Friday, July 17, 2009

I won a contest at Develop!

Brighton, UK

2009 Develop badgeSo about two weeks before Develop, Susan Marshall, the organizer, wrote and asked me if I would come and speak, because one of her speakers had cancelled on her. I wasn't planning on going because I'm so busy revising Fundamentals of Game Design at the moment, but I said I'd do it and off I went. It gave me a chance to meet some old friends and make some new ones.

The first day I went to Games:Edu, the special event for the higher and further education community who teach about games. I arrived late and apparently missed a controversial talk, but I'm not really into the politics of games education funding, so I probably wouldn't have understood it anyway. I got to hear Kim Blake talk about the work that Blitz Games does in reaching out to students, though, and that's very cool. They hold frequent open days for students, but the students have to apply to be accepted and only the good ones get in. Several of the best have ended up employees of Blitz, so it clearly works for them, although it's expensive and a lot of work. I can't think of any other development company of their size that does so much to get in touch with students.

The second day I should have been out schmoozing, but I spent the whole day locked in my hotel room working furiously on the book. I didn't have any scheduled events that day and I felt the book had to take priority. That evening I went and had a great fish dinner (alone, alas) at the Regency Restaurant on the waterfront.

On the 16th I went and listened to a couple of different things -- I think my favorite was Masaya Matsuura's lecture on musical games, which preceded mine. He made the point that musical games don't just have to be about rhythm, as most of them are now. We can make games about harmony and singing together and all sorts of things. I have a great quote from Matsuura-san on my Quotes for Designers web page, some of the best advice for creative people that I've ever heard: "Do weird and difficult things."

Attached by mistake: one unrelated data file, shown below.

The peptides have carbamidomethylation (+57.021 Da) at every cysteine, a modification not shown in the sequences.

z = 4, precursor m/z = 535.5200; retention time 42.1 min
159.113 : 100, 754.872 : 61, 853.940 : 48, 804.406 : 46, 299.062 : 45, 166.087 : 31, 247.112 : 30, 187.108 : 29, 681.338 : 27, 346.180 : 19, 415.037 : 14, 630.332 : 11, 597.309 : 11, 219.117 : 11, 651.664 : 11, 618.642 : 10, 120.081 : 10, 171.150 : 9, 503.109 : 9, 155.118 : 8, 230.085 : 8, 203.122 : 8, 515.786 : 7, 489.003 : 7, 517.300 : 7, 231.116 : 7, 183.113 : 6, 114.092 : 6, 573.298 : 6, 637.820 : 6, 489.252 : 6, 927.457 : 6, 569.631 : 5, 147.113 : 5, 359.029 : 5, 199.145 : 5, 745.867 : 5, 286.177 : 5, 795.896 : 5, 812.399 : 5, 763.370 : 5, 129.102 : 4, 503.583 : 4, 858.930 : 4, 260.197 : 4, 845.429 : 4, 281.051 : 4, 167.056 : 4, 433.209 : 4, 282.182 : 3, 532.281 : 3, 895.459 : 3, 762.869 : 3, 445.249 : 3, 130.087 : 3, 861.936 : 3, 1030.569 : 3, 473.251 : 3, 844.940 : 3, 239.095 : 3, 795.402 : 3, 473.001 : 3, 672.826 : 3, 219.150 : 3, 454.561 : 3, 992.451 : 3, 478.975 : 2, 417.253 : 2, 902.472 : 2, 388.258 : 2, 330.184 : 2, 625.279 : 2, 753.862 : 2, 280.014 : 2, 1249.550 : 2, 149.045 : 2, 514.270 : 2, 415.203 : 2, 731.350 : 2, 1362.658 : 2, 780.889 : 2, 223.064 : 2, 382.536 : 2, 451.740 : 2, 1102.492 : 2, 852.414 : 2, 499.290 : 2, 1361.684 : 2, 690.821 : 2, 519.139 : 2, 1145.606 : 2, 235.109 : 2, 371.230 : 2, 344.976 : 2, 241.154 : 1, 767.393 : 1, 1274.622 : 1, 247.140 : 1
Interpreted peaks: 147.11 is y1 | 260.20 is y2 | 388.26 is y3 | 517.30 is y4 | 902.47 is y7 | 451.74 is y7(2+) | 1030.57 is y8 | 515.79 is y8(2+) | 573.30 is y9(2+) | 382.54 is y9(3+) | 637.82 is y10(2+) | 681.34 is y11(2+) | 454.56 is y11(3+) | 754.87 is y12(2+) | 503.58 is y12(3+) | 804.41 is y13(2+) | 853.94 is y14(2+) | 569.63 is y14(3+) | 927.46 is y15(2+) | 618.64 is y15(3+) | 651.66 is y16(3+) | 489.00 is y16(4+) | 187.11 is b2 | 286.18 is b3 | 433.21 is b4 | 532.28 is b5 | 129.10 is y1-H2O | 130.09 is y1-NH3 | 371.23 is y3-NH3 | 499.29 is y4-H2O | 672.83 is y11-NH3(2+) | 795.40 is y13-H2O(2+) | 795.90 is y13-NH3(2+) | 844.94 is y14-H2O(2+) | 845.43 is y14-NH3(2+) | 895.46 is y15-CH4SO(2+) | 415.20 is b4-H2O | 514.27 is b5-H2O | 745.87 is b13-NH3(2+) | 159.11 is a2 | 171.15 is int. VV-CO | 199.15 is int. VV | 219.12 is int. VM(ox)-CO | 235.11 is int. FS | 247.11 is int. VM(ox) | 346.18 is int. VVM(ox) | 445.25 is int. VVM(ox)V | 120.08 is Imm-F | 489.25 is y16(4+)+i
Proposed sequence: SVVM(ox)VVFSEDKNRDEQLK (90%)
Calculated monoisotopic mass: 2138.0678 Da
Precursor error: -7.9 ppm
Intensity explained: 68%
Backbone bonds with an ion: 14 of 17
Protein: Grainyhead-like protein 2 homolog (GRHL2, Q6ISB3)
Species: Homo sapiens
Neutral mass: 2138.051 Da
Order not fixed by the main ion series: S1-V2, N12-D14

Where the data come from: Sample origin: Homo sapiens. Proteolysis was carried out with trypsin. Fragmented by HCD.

My own lecture was reasonably well-attended, even though it was the end of the day and the room was hot. Because I was asked on short notice I didn't have time to write a new one, so I delivered "Rethinking Challenges in Games and Stories," my 2007 GDC lecture. (You can hear an audio version of the GDC lecture here.) After the lecture Develop held an event called the Opinion Jam, in which people got up and gave short rants on different topics, and then there was an audience vote to see whose was best-liked. There were about ten. I only remember two or three: a Conference Associate (volunteer) got up and ranted that he didn't like his yellow CA T-shirt; someone said, "Don't do any more sex in games until we can get good at it"; another person said, "Don't do stupid preachy moral decision-making in games any more." I wasn't going to say anything -- I had just come along for the free beer anyway -- but they were looking for one final ranter, so I got up. I said (as I've said before in lectures): "Writers are paid garbage anyway, so for God's sake hire good ones! And good actors too! Nothing destroys my immersion quicker than having a character deliver a stupid clunky line." I think I won over the crowd with the observation that Britain has excellent actors (this is why the US imports them) and so there's no excuse for bad acting in a British-made video game.

At the end there was a vote, and to my considerable surprise, my rant won. It came down to a runoff between the anti-moral-decision guy and me, but the crowd cheered just a little louder for me. I don't normally win things, so I'm obscurely pleased about this.

After that I went to the bar, did a lot more schmoozing, and went home.